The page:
Share this!

“And he changeth the times and the seasons: he removeth kings, and setteth up kings: he giveth wisdom unto the wise, and knowledge to them that know understanding.” —Daniel 2:21

Antoine-Laurent Lavoisier Born, August 26, 1743

Great men and women of history come in all sizes and shapes, social classes, and countries. France has produced Charlemagne, Joan of Arc, Napoleon, and many others. However, you would be hard-pressed to exceed the brilliance or importance of Antoine-Laurent Lavoisier, one of the greatest chemists who ever lived, and whose work in the gunpowder industry, by an unusual providence, enabled the American colonists to fight a successful war of secession from Great Britain.

Antoine-Laurent de Lavoisier (1743-1794) with his wife, Marie-Anne Pierrette Paulze Lavoisier (1758-1836) who was a constant companion and invaluable aid to her husband

Lavoisier was born to a wealthy noble family of Paris on August 26, 1743. His father served as an attorney at the Parlement of Paris, and provided his son the best education available in the capital. Although he eventually earned a law degree, the introduction Antoine received to chemistry, botany, astronomy, mathematics and biology inspired a life-long love of those disciplines. Lavoisier proved a genius of the first water, as well as a humanitarian and patriot devoted to improving the lot of the urban population. He used his own, not inconsiderable fortune, developing practical ways to apply chemical and mathematical theories. King Louis XVI recognized Lavoisier’s unique value to France and awarded him a gold medal and appointed him to the French Academy of Sciences.

A museum recreation of Lavoisier’s laboratory

In the course of his life, Lavoisier revolutionized chemistry through experimentation and invention. Among other accomplishments he discovered that combustion and respiration are caused by chemical reactions with what he called “oxygen.” He theorized about the existence of atoms, based on his discovery of the law of conservation of mass. Along with Robert Boyle and John Dalton, he contributed to the creation of the atomic chart or “periodic table.” His work to improve public health included proposals for water purification and better hygiene for prisoners, although his suggestions were often ignored.

A diorama showing Lavoisier in his laboratory, conducting experiments in respiration. His wife can be seen seated at the table in the background, taking notes and sketches for him as she often did.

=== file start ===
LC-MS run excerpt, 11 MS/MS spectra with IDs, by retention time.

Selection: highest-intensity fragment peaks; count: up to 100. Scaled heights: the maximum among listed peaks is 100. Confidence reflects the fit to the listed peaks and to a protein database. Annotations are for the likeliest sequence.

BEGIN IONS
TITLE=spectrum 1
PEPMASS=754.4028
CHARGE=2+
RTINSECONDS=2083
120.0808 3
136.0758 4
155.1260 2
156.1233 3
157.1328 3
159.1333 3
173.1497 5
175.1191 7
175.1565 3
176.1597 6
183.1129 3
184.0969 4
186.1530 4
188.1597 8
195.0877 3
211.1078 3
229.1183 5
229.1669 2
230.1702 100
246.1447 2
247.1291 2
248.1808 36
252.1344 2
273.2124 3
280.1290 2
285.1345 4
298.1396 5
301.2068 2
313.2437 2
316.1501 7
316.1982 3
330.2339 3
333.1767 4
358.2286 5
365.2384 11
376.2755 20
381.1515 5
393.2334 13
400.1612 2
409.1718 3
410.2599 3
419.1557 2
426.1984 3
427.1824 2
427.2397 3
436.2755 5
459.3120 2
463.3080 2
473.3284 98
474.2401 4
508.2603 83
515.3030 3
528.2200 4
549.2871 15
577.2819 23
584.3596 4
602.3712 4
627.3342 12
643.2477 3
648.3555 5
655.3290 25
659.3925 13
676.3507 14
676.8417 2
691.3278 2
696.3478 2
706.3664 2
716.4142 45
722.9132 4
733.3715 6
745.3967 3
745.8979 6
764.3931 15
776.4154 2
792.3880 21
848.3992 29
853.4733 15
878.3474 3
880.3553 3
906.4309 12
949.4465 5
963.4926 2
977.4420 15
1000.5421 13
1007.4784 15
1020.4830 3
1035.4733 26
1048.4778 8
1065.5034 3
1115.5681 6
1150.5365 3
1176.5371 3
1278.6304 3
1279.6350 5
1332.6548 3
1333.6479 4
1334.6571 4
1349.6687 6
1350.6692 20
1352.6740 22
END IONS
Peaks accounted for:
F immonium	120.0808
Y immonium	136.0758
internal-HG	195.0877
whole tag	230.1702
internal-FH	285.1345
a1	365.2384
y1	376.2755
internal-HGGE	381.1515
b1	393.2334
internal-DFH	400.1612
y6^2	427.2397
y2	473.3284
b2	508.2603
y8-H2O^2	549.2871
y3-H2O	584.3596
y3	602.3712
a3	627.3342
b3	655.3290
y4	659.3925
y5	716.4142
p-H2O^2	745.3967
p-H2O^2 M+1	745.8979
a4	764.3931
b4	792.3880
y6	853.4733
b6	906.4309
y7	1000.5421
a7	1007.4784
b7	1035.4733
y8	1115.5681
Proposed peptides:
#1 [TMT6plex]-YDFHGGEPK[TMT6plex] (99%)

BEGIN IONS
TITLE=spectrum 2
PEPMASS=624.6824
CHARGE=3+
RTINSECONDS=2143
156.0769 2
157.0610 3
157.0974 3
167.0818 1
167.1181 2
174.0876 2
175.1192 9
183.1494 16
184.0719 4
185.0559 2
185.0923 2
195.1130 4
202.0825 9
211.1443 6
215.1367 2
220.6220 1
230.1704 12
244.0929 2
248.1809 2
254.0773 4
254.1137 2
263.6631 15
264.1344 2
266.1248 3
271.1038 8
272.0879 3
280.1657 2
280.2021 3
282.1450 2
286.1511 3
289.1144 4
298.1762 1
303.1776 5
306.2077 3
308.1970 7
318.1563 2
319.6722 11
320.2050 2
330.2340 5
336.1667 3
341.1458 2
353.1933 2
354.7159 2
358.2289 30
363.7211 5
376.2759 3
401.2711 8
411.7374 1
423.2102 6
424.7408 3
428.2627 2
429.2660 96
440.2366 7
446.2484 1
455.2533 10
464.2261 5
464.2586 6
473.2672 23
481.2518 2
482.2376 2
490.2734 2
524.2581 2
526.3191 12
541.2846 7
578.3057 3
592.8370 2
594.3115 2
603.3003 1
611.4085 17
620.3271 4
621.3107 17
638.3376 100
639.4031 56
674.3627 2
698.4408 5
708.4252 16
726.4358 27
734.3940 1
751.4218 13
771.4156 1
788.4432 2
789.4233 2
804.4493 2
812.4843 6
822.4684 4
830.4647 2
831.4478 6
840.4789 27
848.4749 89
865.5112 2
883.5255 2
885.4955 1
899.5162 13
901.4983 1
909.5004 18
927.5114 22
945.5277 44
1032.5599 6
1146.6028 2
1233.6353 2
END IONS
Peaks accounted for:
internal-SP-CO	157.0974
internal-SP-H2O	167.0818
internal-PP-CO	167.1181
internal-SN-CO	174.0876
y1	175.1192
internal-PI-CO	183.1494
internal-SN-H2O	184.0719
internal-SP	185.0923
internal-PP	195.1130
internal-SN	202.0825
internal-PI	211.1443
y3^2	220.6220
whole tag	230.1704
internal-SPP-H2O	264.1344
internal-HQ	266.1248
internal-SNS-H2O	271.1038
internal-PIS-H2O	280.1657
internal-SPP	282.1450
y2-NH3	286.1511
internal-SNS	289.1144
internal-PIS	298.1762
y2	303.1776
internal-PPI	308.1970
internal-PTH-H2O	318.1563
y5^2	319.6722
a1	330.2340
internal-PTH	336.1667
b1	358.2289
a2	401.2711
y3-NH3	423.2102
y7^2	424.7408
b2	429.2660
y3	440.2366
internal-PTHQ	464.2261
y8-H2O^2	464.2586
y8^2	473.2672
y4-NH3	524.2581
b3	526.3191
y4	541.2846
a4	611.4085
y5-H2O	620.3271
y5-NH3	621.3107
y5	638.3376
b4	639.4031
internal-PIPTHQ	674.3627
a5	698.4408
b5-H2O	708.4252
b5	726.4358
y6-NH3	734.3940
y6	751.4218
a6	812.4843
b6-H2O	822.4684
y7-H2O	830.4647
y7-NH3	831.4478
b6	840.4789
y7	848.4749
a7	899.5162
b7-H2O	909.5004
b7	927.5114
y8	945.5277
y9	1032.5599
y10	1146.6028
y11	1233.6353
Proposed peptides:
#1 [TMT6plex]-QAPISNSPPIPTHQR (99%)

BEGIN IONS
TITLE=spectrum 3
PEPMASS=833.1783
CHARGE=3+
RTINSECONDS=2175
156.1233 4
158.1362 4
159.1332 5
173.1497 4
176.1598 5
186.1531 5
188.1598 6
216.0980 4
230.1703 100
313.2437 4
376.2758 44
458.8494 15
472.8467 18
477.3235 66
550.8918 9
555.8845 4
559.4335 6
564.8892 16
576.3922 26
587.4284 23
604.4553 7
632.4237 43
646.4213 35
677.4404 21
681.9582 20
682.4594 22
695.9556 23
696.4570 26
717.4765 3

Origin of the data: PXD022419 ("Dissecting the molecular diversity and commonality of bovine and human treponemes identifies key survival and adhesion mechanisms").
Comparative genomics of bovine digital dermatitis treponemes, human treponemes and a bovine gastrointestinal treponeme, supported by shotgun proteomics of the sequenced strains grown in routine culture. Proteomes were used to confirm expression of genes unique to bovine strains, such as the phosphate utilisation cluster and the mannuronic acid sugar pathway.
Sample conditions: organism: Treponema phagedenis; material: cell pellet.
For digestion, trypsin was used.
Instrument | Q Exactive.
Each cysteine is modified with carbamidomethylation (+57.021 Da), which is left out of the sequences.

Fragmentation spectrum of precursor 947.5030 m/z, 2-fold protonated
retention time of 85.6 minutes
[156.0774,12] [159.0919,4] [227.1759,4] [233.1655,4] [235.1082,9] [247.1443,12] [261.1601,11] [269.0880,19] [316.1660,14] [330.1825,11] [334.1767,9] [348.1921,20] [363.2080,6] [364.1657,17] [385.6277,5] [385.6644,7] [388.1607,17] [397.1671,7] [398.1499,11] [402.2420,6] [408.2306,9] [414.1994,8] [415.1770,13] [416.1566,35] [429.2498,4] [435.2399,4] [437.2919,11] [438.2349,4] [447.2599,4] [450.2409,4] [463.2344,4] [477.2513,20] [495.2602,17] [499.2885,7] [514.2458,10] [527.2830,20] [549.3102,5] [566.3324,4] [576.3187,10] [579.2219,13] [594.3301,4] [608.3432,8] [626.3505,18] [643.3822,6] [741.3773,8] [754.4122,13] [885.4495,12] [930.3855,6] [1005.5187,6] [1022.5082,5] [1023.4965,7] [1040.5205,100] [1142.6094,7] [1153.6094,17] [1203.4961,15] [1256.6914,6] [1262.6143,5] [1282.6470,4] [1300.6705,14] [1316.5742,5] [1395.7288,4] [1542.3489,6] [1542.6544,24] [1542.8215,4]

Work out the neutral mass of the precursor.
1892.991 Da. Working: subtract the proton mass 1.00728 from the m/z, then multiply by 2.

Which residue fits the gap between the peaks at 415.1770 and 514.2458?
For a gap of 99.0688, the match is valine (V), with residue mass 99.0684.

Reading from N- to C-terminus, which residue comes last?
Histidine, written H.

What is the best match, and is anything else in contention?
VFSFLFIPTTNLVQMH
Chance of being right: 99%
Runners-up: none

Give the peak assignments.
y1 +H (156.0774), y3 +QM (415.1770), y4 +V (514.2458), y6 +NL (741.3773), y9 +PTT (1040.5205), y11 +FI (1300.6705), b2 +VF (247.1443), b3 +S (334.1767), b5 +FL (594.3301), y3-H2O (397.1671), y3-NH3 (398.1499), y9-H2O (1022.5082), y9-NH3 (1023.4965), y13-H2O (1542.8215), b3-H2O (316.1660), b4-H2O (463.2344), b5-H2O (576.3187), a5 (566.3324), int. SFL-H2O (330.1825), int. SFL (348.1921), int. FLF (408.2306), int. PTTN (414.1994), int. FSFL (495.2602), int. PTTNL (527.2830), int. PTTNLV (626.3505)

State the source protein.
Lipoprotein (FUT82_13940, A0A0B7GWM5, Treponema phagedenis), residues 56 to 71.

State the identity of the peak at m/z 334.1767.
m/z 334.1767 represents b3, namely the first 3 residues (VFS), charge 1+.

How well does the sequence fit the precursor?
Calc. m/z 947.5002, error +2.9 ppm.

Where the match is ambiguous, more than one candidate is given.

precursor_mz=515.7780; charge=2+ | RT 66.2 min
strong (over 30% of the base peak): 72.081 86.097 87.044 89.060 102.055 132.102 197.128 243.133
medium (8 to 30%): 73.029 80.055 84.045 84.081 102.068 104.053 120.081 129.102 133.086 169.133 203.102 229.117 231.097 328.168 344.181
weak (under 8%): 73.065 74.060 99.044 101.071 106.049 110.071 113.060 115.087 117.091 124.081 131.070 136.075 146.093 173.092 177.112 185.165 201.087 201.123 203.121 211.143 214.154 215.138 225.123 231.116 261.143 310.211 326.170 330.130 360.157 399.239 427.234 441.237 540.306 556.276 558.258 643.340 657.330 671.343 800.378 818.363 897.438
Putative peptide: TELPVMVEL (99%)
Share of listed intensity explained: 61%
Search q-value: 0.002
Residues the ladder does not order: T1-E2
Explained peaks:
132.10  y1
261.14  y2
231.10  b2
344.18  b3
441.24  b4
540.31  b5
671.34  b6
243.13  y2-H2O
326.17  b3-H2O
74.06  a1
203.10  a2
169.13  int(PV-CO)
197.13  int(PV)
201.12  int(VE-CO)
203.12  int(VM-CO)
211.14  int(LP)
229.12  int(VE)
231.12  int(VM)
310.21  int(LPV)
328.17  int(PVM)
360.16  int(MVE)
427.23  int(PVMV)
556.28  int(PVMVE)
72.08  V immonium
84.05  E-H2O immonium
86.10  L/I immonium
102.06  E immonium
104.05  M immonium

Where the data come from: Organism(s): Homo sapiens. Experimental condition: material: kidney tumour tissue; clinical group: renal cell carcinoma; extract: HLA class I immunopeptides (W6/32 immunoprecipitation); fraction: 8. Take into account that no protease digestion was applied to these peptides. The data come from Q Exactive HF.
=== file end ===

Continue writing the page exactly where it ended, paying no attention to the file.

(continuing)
Twenty-year-old Louis XVI, in coming to the French throne in 1774, discovered to his dismay that gunpowder production, that mainstay of national survival, “was dangerously precarious.” The hopelessly archaic method of relying on a special guild of “salpetriers” only provided half of the amount needed for national defense and the rest was purchased from the Dutch, who charged sharp prices. The King appointed the nation’s most ingenious chemist, Antoine-Laurent Lavoisier, to head the new Government Gunpowder Administration. Lavoisier developed new ways to improve saltpeter production (the main ingredient in gunpowder), installed proper management techniques, discarded outmoded procedures and improved record-keeping. Within a year, France had met its own needs and enough to sell to the Americans. They had gone to war with England with a miniscule supply of gunpowder and an industry that could produce but a fraction of the need to keep General Washington’s army in the field. Long before France committed troops to aid the Americans, they exported tons of gunpowder, which saved the army.

Louis XVI (1774-1792), King of France

Antoine Lavoisier (wearing goggles) with his solar furnace, conducting experiments in combustion

Lavoisier trained assistants in the manufacture of gunpowder, including Éleuthère du Pont, who immigrated to the United States in the early 19th Century. He established the DuPont powder mills along the Delaware River, and his sons and grandsons continued the business throughout that century, supplying the Union Army with most of the gunpowder in the American Civil War in the 1860s. He who notes providences, will have providences to note.

Lavoisier and his assistant, Éleuthère Irénée du Pont de Nemours (1771-1834)

Lavoisier established a bureau of weights and measures for France and introduced the metric system. With the coming of the French Revolution, France’s greatest scientist was stripped of all his honors, removed from the Gunpowder Administration and bureau of weights and measures. Having been born of a noble family he was automatically guilty of being an enemy of the people, for all revolutions murder the best and most productive members of society in their mad dash to destroy the past and start history over again. Lavoisier was arrested and dragged before a revolutionary tribunal. Trumped up charges were leveled against him and he, as well as many of the men he had trained, were beheaded at the guillotine. Ironically, the lawyers and judges who convicted him and carried out his execution were themselves sent to the “national razor” three months later, with the same results. Revolutions consume their own children.

Lavoisier explaining to his wife the result of his experiments on air

Lavoisier’s importance to science was expressed by mathematician and astronomer Joseph-Louis LaGrange: “It took them only an instant to cut off his head, and one hundred years might not suffice to reproduce his like.” A year and a half after his death, Lavoisier was completely exonerated by the new government. He is seen today as one of the most important scientists of history, and his timely appointment to reconstitute the gunpowder industry saved the fledgling United States.

Statue of Antoine Lavoisier, Paris City Hall

Share this!